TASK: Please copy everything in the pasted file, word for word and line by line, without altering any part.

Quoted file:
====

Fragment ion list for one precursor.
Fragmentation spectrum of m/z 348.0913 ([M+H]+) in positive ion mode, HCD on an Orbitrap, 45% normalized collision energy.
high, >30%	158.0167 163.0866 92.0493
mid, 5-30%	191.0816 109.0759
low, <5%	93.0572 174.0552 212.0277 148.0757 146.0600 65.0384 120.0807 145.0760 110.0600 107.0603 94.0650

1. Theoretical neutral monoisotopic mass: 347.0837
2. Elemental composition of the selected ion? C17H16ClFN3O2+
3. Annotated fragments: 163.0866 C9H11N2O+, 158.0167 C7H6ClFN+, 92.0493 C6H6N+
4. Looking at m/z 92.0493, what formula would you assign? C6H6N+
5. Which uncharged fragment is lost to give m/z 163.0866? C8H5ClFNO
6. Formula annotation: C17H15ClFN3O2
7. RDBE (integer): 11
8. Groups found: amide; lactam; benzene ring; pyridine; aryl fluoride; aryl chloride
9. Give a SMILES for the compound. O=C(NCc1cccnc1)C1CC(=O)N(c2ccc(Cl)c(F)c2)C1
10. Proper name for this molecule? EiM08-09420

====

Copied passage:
Fragment ion list for one precursor.
Fragmentation spectrum of m/z 348.0913 ([M+H]+) in positive ion mode, HCD on an Orbitrap, 45% normalized collision energy.
high, >30%	158.0167 163.0866 92.0493
mid, 5-30%	191.0816 109.0759
low, <5%	93.0572 174.0552 212.0277 148.0757 146.0600 65.0384 120.0807 145.0760 110.0600 107.0603 94.0650

1. Theoretical neutral monoisotopic mass: 347.0837
2. Elemental composition of the selected ion? C17H16ClFN3O2+
3. Annotated fragments: 163.0866 C9H11N2O+, 158.0167 C7H6ClFN+, 92.0493 C6H6N+
4. Looking at m/z 92.0493, what formula would you assign? C6H6N+
5. Which uncharged fragment is lost to give m/z 163.0866? C8H5ClFNO
6. Formula annotation: C17H15ClFN3O2
7. RDBE (integer): 11
8. Groups found: amide; lactam; benzene ring; pyridine; aryl fluoride; aryl chloride
9. Give a SMILES for the compound. O=C(NCc1cccnc1)C1CC(=O)N(c2ccc(Cl)c(F)c2)C1
10. Proper name for this molecule? EiM08-09420